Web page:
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How to Raise a Trustworthy Tween

Submitted by on September 17, 2017 – 6:58 pmOne Comment

How to Raise a Trustworthy Tween - North Texas Kids MagazineRaising a Trustworthy Tween

Lecturing your tween may not achieve the results you want. Encouraging him to talk about his behavior honestly without feeling put on the spot may help more. Here are some tips on how you can raise a trustworthy tween.

Lessons in honesty

A routine check of an 8th grader’s text messages reveals that what he bought with his birthday money doesn’t match up with what he’d told his mom. He lied. This is an opportunity for him to learn the value of honesty. Never pass up a chance to help him hone his character. It’s also a gift of time for you to make your relationship stronger.

Don’t lecture

A mom I coach confirmed that lecturing doesn’t work! In a candid conversation, her son confided to her that he mentally rolls his eyes and says to himself ‘Here we go again’ when he hears her lecturing tone. And, after a sentence or two he stops listening altogether. His mom admitted, “All my rantings and warnings about the dangers, worries, and negative outcomes were meaningless. The lecture method didn’t improve his behavior or attitude. I’m done lecturing. What should I do?”

Use “I” statements

Use “I” statements and ask for information. Don’t put your child in the position to lie again or defend a lie. Avoid these approaches: “Why did you lie?”, “You told me you bought a new shirt and you didn’t!”, “You know better than that!”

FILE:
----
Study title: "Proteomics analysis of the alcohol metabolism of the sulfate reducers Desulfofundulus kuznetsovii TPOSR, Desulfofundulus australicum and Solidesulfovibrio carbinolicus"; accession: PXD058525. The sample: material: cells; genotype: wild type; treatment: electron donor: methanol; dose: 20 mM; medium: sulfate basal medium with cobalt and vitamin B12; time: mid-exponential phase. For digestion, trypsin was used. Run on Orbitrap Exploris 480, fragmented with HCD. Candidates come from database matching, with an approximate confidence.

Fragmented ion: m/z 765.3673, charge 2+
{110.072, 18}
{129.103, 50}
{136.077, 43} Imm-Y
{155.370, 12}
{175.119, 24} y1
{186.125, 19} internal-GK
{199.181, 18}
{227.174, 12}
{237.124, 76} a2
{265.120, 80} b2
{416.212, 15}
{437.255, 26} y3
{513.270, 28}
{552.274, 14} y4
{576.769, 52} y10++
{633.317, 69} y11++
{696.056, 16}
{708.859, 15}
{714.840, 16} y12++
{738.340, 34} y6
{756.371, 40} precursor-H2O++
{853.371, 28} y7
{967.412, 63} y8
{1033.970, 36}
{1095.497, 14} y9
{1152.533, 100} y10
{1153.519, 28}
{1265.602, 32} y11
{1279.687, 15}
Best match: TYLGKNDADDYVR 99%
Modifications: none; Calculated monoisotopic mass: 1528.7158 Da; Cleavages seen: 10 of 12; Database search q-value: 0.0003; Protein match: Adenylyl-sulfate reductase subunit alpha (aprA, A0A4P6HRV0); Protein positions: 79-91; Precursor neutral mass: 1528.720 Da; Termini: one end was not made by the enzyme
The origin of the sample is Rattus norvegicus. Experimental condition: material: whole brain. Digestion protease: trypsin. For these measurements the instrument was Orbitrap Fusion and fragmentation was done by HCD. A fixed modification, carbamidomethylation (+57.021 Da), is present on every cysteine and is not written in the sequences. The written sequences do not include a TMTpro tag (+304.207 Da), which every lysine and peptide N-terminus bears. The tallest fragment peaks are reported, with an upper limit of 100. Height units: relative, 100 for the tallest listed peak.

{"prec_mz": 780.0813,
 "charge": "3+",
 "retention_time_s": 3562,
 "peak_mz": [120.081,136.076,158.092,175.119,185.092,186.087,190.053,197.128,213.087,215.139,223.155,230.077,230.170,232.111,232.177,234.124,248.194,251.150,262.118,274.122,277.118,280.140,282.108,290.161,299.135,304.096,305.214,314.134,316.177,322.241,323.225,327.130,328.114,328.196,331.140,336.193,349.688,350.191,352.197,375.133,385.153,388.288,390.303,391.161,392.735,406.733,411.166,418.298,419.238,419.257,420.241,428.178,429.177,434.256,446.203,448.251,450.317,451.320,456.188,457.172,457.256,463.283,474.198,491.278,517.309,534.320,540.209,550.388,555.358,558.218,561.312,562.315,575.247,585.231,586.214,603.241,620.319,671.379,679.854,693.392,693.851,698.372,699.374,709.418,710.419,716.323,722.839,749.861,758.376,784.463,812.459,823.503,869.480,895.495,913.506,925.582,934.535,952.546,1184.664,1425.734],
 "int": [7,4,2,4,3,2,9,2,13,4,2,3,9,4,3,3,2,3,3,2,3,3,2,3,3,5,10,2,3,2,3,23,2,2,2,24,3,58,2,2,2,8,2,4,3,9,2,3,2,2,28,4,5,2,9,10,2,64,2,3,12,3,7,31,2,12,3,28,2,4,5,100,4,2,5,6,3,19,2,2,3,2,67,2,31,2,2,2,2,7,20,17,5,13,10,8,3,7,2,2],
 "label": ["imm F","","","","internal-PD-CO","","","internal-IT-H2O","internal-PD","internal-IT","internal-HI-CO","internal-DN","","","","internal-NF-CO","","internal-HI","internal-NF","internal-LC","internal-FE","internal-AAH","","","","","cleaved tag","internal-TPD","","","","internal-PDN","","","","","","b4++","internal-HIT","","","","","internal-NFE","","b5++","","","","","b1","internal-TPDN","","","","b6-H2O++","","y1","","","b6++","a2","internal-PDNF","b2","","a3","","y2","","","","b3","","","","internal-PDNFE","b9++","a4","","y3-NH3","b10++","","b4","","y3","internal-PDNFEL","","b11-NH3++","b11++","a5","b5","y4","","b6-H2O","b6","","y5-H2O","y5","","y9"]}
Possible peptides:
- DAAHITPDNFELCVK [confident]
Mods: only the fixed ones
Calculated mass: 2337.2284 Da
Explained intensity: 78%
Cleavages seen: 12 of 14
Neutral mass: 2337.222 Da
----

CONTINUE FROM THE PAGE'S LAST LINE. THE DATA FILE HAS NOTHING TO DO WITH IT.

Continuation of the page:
Invite a conversation

“I’m confused, son. Your text message doesn’t match the information you gave me about what you bought with your birthday money. I want to trust you. I need you to help me understand what happened.”

Less is more

The less you talk, the more opportunities your child has to tell you the series of events. Turn the floor over to him with statements like, “I’m wondering if you really wanted that?” “How were you feeling about not telling Max the truth?” “What would you do differently if you got a re-do?” “What can you do to be honest?” Wait patiently for each response. You want to know what influenced his action and decision-making process. Tweens need their parents to help them process what happened and to learn how to be honest.

Plan for the takeaway

Begin with the end in mind. You don’t want your approach to create another conflict. You want your child to tell the truth, not lie. Because a correction is needed does not mean your child needs to feel bad, embarrassed or ashamed. The best changes come from awareness, desire and attention. Ask your child what ideas he has to make sure he is honest and how he can regain your trust. You’ll be surprised at his ideas and how verbalizing his intentions determines his behavior. Be supportive and directive, you’re leading him on a quest to be a person of high integrity.

 

Coppell resident JoAnn Schauf created Your Tween And You after spending 20 years as a middle, high school and college guidance counselor. She’s a master storyteller who helps parents re-connect with their tweens. She used humor to survive the tween years with her own four kids, who are now well adjusted adults! JoAnn offers private parent coaching, workshops, and a bi-monthly newsletter. 

One Comment »

  • John Harris says:

    Ms. Schauf,

    Great article…much needed advice to those of us who interact with tweens (and teens).

    I particularly like “Invite a conversation” and “Less is more”. These a powerful tools; simple but not easy.

    Thank you for your insight!

    John Harris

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